So how do you protect kids from this potentially dangerous side of the industry?

  1. If you are planning on bringing your child or a young family member to a comic con do your research. Some comic cons are run by people who are neglectful of safety and have a track record of not having the proper procedures when it comes to sexual harassment, stalking, or luring. All official comic cons have ways to contact them. If the answer you get isn’t satisfactory, you can always contact the police station where the event takes place to inquire on if there has ever been trouble and turn to social media to ask past attendees your questions. Likewise, if the information is available, learn the layout of the booths and get a map.
  2. Educate! Best way to stay safe is to educate your kid. It is also good to be educated yourself. Kids don’t know what is considered a bad touch or what to do if faced with a sexual predator. It’s up to you to teach them how to stay safe and to provide them with the tools that can keep them safe. (Example of one tool: a cheap no-contract phone that’s programed with your cell phone number or with the number of the adult they will be with. If you can, get one with a built in camera and teach the kid to take a picture or movie of the person who is stalking them in a discreet manner.) As the adult, it is also your responsibility to evaluate the situation. Are there flyers around the comic con saying things along the lines of, “Costume is not consent,” or “Feel harassed? Call _______ or come to booth ___.” You can’t keep a child in the bubble suit forever, so educate them on how to stay safe. Every child matures differently and at different rates mentally. You may find out that your child understands what you are saying.
  3. Likewise, learn how your kid reacts to danger. Children are not always vocal when uncomfortable. Mannerisms can sometimes be the destruction of a child/person when in danger. Teaching a kid that it’s okay to “be rude (to an extent, mind you)” is something that should be a priority. Kindness/not wanting to make a scene/not wanting to be rude can be a dangerous thing when faced with stranger danger and potential stalkers. Any woman who has been to or part of a rape prevention class knows that the easiest way to draw attention is to shout, “Fire!” Learning a kid’s discomfort cues or even teaching them a code they can use to say, “I don’t like it here/someone is bothering me” should be an adult’s number one priority. If it’s preplanned, the message comes across better than a tug on the arm that an adult sees as impatience instead of a serious message. We adults can be oblivious to children’s thoughts and emotions sometimes, so ensuring that you’re on the same page means that a child feels a little bit safer.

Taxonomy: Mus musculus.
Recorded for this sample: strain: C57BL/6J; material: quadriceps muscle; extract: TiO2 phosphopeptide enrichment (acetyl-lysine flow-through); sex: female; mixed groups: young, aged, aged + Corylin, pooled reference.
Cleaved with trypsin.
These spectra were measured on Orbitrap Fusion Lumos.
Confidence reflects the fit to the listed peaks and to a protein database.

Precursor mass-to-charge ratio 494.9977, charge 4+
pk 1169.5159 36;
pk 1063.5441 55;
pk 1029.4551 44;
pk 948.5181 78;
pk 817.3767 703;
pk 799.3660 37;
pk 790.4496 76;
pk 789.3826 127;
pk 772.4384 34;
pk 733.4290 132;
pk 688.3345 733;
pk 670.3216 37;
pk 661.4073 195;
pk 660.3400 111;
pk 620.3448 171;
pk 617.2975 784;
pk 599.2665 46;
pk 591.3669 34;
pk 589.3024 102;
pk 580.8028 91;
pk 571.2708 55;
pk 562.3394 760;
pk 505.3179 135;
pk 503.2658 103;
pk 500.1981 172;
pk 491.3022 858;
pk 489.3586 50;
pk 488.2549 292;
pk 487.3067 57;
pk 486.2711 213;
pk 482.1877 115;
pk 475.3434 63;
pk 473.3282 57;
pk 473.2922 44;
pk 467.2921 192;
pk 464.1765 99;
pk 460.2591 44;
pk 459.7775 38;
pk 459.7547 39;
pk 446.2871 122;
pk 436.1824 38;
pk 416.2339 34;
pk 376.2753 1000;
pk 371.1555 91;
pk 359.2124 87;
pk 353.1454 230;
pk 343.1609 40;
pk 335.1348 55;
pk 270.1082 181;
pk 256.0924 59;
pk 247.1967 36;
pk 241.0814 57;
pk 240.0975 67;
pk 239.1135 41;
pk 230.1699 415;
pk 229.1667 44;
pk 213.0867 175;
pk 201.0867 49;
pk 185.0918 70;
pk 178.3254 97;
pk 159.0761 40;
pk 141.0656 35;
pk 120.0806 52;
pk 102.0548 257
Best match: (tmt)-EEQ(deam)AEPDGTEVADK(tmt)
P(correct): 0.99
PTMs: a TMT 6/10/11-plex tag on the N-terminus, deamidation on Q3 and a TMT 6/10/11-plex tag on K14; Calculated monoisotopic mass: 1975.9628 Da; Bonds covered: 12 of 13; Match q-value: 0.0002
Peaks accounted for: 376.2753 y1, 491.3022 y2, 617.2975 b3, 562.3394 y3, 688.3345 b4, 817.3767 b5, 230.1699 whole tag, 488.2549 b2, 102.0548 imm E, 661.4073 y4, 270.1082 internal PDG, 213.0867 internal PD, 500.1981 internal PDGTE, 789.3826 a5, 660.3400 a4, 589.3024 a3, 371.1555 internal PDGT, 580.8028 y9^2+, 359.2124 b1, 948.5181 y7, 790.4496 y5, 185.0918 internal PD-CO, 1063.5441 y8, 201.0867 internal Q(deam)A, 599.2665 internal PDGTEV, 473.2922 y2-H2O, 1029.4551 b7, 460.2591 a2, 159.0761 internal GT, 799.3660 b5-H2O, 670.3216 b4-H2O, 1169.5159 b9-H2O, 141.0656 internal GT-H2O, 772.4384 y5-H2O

4. This one is obvious, but seriously use the code system (or the password system). In summary, the code/password system is a test that family uses to make sure that a child isn’t snatched by someone who says they’ve been sent by mom/dad/grandma/grandpa. In any public situation where a group could be separated, this system is highly recommended.
  5. In regards to the adult parodies of children’s media online: I speak as a twenty-one year old here and I am going to be very, very blunt. Parents, no matter how many safeguards you have – the banned websites and tv stations – the reality is, your children may know more than you think just through their friends and real world situations. While a kid/teen does run into those, “you’ve ruined my childhood” images and movie versions of a show/movie, the likelihood is that they aren’t shocked. As disgusting as it sounds, content of the adult world and what was seen as adult only topics are getting absorbed by children’s minds at younger ages today than it ever has. In some ways there is nothing we can do other than talk to them about it in a non-judging way. (And resist the urge to over protect and shelter the children in your life. Neither of those things are the answer and can create problems instead of solve them.) You may actually help by teaching them not to contribute to the problem.

Sometimes we can’t keep children in the dark, in a pillow suit, for protection. So the next best thing is to make sure that we adults teach them how to handle themselves when faced with danger and potentially childhood ruining things.